Latest posts by Lucy Thairu (see all)
- Something to Ponder: The Hippocratic Oath - Apr 19, 2019
- Something to Ponder: Is Violence Necessary to be Heard - Apr 12, 2019
- Something to Ponder: Surveillance Cameras to Protect our Children - Apr 5, 2019
This week, we had two different stories from the medical world that caught my interest. The first one was from the City of Cape Town where seven health clinics were reported to have recently scooped platinum status for service delivery. What an amazing accomplishment for the staff, medical and others who tirelessly work to deliver on services in these clinics!
The second story was the sad one of the doctor, who was sentenced to 5 years in prison after being convicted of 259 counts of medical aid fraud! Now, this was a very disappointing story and to think the person involved is one trusted to faithfully serve the nation. When I read the second story, I asked myself whether those who break in their places of work were ever committed to their cause in the first place. The doctor, an audiologist and speech therapist, for example, is not only bound by the South African laws, but also by the Hippocratic Oath they take upon graduating and before they venture into the world to deliver their services.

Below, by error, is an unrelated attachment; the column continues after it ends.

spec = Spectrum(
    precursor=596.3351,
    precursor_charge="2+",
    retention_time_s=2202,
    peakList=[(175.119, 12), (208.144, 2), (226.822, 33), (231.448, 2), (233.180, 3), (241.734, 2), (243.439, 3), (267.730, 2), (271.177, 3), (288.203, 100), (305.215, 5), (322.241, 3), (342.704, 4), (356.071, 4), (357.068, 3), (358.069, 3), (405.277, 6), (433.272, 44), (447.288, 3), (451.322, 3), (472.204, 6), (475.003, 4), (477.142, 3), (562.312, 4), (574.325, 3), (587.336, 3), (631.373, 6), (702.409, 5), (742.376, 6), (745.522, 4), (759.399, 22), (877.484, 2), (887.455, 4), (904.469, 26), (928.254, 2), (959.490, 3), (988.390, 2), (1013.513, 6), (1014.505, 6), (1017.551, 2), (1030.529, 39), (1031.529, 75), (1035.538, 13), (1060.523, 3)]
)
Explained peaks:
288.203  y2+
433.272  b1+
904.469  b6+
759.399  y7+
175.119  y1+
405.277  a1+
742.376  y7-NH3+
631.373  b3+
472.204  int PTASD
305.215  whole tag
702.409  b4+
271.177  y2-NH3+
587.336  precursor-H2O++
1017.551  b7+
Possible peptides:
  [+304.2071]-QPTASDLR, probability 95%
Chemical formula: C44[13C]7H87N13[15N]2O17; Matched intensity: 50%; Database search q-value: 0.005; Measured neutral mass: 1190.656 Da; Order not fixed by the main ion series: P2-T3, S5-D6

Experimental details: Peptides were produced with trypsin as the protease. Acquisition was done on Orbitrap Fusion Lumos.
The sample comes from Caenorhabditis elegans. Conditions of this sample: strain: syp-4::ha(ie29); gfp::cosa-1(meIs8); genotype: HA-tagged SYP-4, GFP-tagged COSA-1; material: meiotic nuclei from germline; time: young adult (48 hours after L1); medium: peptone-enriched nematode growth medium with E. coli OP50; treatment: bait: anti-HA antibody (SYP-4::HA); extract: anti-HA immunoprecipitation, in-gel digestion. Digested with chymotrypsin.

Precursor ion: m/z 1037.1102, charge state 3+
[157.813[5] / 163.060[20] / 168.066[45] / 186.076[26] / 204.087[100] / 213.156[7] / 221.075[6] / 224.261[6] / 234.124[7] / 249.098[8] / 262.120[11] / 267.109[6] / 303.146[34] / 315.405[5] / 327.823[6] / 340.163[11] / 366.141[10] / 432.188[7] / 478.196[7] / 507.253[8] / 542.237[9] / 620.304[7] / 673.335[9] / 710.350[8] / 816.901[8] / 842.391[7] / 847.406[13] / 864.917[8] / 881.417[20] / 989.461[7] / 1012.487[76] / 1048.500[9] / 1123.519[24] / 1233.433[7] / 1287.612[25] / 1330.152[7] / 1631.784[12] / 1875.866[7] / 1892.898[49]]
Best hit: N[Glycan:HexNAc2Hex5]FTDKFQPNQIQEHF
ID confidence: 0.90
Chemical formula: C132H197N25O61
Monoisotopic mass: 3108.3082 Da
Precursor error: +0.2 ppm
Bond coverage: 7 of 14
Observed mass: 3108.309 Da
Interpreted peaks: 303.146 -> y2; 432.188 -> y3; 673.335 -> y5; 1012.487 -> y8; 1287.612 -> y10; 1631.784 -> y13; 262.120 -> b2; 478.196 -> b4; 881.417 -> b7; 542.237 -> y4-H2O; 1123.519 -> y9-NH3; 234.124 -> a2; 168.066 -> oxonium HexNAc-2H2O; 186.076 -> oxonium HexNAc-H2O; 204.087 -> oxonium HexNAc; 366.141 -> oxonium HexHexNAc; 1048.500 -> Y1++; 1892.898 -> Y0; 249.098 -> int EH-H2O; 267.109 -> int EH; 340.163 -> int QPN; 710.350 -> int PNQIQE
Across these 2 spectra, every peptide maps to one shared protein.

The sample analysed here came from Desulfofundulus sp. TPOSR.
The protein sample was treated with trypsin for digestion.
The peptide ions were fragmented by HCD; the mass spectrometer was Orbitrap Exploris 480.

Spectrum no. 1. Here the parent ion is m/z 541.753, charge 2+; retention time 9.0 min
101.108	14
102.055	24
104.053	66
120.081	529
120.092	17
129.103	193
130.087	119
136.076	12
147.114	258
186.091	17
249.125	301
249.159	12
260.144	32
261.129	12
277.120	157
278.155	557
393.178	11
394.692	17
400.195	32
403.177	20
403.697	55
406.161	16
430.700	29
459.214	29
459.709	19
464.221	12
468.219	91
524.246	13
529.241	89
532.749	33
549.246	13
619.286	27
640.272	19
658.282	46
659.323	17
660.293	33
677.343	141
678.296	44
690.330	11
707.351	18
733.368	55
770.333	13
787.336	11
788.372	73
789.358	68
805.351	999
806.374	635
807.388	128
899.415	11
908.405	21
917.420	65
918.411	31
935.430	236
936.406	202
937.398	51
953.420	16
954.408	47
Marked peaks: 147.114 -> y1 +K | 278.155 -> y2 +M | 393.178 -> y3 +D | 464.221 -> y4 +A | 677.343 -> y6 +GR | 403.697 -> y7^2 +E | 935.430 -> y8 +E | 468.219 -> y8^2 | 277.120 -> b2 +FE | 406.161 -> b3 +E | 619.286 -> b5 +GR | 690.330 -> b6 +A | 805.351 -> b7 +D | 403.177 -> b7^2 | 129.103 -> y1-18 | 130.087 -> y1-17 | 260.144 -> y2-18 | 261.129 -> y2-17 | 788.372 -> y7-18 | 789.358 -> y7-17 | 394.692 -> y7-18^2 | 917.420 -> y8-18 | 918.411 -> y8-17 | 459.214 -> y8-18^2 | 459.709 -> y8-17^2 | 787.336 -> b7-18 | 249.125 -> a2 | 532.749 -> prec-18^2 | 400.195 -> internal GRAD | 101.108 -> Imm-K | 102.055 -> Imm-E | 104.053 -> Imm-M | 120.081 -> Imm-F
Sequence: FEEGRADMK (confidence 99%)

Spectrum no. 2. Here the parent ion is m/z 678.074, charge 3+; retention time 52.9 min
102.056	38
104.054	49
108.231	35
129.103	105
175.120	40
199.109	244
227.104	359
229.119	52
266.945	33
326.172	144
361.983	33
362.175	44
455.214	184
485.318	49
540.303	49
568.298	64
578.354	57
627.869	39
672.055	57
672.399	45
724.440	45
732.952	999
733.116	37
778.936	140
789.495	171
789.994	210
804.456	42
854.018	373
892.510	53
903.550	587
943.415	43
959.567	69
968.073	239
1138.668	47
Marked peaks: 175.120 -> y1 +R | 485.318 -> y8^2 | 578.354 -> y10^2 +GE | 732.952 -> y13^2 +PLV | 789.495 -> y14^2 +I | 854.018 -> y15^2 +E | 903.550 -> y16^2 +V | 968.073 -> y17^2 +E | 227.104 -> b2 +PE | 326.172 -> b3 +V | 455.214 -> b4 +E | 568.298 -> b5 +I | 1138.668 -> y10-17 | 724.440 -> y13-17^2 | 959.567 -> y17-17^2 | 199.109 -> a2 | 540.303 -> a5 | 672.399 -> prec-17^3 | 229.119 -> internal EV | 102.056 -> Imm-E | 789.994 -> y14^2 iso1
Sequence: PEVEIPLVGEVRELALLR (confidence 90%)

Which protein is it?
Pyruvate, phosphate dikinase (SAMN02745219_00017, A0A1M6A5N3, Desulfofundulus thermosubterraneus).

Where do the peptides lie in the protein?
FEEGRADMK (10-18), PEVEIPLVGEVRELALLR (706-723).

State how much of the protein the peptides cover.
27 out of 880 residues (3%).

According to Wikipedia, “The Hippocratic Oath is an oath historically taken by physicians. It is one of the most widely known of Greek medical texts. In its original form, it requires a new physician to swear, by a number of healing gods, to uphold specific ethical standards.” Did the disgraced doctor not think in defrauding the medical aid scheme, which brought the cases against him, he was breaking both his oath and the law?
When people go against all that is lawful and ethical, do they think of the future and what it may bring upon themselves and the community they serve as well? A good or bad decision does not only affect the person carrying it out, but it also has a ripple effect on others too. Sometimes, the effects are felt for a long time.
Going back to the seven clinics in Cape Town, they actually join other sixty-three facilities that had been previously awarded the same award. The clinics had been assessed under the National Ideal Clinic Framework. What is interesting to me is the fact that there is personnel in those facilities who are taking their work and commitment seriously. They work within the laid down laws and most likely go beyond the call of duty often. This has to be the case for the services they offer to be of better standards than of others in the same field of work around them.
This success story of the Cape Town health clinics has brought to light the fact that it is not beyond us to do what is right. It is not beyond us to deliver on what we are entrusted with and it behooves us to be faithful in little as well as in much. With or without an oath administered to us, it is the expected and proper thing to always do our best to serve in our area of responsibility so that we leave a legacy for those who follow behind. There is hope still.